What Bhatt calls "small process innovations" played a key role in cutting costs and speeding the project to completion. For example, by first creating plaster of paris and clay models of the stones they needed, and then building a computer database of their exact dimensions, the builders were able to reduce the amount of stone chipped away into waste from 30 to 40 percent to just 8 percent. Moreover, by using computer design software and huge machines to cut the enormous stone blocks delivered by the quarry into shapes approximating the eventual end-product, engineers reduced the time it took craftsmen to carve the blocks, friezes and statues from 20 days to as short as a single day.

But the most intriguing aspect of the project was the factor that Patel cites as the biggest reason for its success. It wasn't "Six Sigma" or "Total Quality Management" or any of the dozens of change agents that Indian business relies on to improve performance. It succeeded because the volunteers and workers cared, and they took pride in their work. Training thousands of laborers to become artisans, Akshardham increased their earning power by six times, brought new life to an ancient art, and gave the new craftsmen a project of unprecedented size and complexity to work on.

"Only because of the grace of our guruji, because it's a noble job, everybody worked in good faith," Patel said.

Copyright 2010 GlobalPost – International News
Source URL: http://www.globalpost.com/dispatch/india/101104/culture-temple-infrastructure

Thursday, November 11, 2010

Obama in India: salesman-in-chief

Analysis: Don't underestimate the shift in US-India economic relations.

By Jason Overdorf
GlobalPost - November 8, 2010

NEW DELHI, India — A scant 10 minutes after U.S. President Barack Obama arrived in India, he'd already made a few foes with his emphasis on jobs for Americans and reluctance to talk tough on Pakistan.

Though he stayed at Mumbai's Taj Mahal Hotel as a symbolic gesture, his speech commemorating the victims of the Nov. 26, 2008, terrorist attacks on India's financial capital neglected to mention "the P-word."

And though he mentioned Pakistan during his visit, it was not until his speech to the Indian parliament today that he struck the right note for Indians, saying "We will continue to insist to Pakistan's leaders that terrorist safe havens within their borders are unacceptable, and that the terrorists behind the Mumbai attacks be brought to justice."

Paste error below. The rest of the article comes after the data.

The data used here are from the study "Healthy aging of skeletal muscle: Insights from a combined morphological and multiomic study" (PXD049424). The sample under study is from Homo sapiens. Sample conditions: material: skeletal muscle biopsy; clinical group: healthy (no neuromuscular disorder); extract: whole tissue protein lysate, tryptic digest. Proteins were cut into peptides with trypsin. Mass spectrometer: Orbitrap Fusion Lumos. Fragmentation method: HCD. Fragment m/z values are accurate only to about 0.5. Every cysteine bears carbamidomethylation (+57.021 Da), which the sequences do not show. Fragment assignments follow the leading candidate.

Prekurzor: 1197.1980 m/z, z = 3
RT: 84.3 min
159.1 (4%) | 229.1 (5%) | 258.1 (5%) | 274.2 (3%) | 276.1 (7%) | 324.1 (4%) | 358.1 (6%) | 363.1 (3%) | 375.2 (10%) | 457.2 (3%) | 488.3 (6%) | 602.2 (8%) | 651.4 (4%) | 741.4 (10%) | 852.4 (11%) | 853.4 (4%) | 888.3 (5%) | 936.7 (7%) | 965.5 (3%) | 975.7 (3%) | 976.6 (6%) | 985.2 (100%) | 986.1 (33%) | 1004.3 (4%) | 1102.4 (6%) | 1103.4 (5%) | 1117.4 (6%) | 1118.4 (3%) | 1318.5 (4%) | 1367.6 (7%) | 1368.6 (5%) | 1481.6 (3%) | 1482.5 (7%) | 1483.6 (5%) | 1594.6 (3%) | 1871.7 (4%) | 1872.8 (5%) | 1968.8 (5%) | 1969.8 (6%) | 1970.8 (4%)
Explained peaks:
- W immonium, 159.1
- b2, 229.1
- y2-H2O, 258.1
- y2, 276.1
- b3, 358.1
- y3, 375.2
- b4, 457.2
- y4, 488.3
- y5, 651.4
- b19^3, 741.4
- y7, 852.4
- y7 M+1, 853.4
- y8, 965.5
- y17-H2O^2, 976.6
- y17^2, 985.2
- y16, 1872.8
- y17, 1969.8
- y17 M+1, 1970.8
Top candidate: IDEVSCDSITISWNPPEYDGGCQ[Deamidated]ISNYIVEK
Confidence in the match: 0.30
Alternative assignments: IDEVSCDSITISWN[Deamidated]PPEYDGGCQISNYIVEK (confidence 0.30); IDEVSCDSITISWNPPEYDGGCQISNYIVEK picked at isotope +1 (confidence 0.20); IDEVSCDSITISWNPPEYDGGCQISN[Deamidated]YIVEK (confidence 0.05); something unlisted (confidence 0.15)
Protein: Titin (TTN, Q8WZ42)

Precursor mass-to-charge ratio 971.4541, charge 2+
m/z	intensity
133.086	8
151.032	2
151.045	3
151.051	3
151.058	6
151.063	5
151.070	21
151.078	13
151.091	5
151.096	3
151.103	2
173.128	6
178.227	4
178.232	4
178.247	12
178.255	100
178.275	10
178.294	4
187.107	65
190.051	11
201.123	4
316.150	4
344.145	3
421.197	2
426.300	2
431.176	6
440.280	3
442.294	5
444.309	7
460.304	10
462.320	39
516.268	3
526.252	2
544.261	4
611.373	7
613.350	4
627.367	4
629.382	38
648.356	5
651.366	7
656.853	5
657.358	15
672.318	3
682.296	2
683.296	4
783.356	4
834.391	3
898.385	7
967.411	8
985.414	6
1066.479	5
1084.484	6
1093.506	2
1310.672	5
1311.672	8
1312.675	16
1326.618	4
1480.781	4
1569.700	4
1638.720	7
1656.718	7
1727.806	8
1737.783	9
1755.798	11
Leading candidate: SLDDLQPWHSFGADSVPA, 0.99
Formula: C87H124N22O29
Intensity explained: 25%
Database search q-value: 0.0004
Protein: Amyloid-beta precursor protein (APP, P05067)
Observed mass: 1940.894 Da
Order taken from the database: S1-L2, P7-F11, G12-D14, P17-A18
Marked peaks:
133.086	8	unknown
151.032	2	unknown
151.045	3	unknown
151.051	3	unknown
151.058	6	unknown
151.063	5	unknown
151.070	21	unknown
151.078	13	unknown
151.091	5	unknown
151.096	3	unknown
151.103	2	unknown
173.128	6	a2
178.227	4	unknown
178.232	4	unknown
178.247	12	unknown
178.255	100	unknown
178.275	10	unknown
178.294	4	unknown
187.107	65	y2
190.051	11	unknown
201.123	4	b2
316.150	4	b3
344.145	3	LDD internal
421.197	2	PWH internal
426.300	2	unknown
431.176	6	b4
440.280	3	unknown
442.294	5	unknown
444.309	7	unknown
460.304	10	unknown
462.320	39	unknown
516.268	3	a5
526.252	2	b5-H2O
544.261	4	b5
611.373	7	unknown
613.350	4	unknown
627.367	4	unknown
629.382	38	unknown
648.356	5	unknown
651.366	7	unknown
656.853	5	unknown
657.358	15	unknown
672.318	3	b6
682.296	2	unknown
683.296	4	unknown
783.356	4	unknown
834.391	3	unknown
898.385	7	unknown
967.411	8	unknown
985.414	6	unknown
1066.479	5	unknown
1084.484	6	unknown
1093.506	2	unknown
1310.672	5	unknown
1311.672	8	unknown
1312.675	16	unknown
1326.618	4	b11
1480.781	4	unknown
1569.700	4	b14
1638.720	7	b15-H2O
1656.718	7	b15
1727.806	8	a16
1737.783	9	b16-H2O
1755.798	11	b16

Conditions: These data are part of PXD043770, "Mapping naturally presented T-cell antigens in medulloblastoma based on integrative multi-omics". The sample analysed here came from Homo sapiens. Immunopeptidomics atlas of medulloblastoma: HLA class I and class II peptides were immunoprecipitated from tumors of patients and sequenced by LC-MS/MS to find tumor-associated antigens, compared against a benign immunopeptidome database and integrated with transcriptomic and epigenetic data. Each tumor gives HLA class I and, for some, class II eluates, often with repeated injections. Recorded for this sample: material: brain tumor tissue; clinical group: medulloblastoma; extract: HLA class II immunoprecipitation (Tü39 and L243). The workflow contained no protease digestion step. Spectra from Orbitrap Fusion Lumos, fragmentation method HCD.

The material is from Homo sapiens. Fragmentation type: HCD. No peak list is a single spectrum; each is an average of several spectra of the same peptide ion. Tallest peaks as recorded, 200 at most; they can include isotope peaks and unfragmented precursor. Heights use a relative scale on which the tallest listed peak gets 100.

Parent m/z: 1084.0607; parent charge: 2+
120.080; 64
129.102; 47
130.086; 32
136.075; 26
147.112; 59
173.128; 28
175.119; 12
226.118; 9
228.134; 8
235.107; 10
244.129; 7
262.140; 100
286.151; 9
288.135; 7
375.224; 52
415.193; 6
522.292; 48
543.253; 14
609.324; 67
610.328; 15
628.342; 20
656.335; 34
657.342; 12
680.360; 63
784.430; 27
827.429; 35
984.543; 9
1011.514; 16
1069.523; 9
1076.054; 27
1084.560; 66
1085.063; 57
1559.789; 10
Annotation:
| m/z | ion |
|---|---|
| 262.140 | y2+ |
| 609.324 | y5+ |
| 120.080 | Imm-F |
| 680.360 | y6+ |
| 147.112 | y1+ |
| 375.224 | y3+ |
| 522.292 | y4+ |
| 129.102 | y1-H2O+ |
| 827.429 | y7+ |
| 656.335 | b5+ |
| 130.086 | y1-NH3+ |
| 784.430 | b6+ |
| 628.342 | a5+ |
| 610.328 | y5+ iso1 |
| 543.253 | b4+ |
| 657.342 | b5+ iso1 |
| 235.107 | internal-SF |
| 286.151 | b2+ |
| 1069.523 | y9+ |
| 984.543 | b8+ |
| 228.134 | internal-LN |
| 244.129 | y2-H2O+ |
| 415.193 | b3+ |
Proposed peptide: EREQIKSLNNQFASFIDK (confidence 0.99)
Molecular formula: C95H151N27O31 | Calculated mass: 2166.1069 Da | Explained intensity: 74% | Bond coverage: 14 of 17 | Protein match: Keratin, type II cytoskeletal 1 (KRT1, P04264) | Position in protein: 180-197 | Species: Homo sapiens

Meanwhile, his advocacy of a permanent seat for India on the United Nations Security Council was probably not aggressive enough for Indian leaders, saying only, "In the years ahead, I look forward to a reformed United Nations Security Council that includes India as a permanent member."

But the economic achievements of the so-called "salesman-in-chief" may wind up meaning more for U.S.-India relations than tough talk or a host of promises of strategic partnerships. The reason: This time it's America asking India for help, and that may change the dynamic between the two countries.

Calling India "indispensable to addressing the challenges of our time," in a joint press conference with Prime Minister Manmohan Singh in New Delhi today, the U.S. president outlined a raft of political moves intended to complement the business deals his delegation cemented in Mumbai. Yet even the biggest agreements — such as the removal of barriers preventing the sale of sensitive technologies to Indian space and defense organizations — appeared to be at least partially concessions to facilitate trade.

"There's a perception that there is a little less asymmetry in the relationship," said Pratap Bhanu Mehta, president of New Delhi's Center for Policy Research. "This is the kind of give and take you expect between two powers who are mutually dependent on each other. In that sense there's a psychological shift that's significant."